In April, a murder trial involving a Colorado Springs man was put on hold. This delay has the prosecution worried that the case’s decision may eventually be appealed because the defendant was not given a speedy trial.
The man in question was charged for a violent crime for alleged actions in 2018 and his case was set to start on April 13th. The presiding judge on the case was reluctant to proceed with the trial due to recent public health concerns. The defendant has claimed that the deadline for a speedy trial would pass on April 22nd.
Legal basis of a speedy trial
The right to a speedy trail is a right provided to U.S. citizens under the Sixth Amendment. It is one of the civil rights that guarantees Americans the right to a fair trial in front of a jury of their peers. The clause protects defendants from being held indefinitely without trial.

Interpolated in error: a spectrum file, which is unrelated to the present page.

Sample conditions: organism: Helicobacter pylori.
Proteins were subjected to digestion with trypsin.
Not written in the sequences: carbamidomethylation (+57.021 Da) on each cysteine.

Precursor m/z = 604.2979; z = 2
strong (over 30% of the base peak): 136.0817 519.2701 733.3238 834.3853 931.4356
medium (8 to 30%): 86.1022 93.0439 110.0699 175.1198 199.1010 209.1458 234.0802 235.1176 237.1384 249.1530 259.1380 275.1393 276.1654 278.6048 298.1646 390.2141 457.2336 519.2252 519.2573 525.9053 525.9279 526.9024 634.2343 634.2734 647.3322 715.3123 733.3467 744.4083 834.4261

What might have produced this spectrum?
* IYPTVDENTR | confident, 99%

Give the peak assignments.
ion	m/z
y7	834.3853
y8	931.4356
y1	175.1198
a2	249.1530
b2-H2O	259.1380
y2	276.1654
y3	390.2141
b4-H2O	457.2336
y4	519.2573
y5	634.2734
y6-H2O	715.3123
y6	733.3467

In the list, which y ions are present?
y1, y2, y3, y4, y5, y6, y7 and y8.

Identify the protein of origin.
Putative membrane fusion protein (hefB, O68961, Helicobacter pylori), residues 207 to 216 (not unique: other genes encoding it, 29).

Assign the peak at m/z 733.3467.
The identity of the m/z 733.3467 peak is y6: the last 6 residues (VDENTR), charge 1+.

However, the right to a speedy trial can sometimes be suspended in cases of “exceptional circumstances”. However, legal experts disagree whether the current situation would count as one of these circumstances. El Paso County District Attorney has said that there is no provision for public health emergencies as an extraordinary circumstance.
The presiding judge is expected to hear arguments over whether or not he has the right to postpone the trial.
While the law is often viewed as something that is black and white, there can be multiple interpretations of justice. Unique circumstances often open up these questions of interpretation.
Across the nation, courts will have to answer the question about how our current public health concerns will affect defendants’ rights to a speedy trial.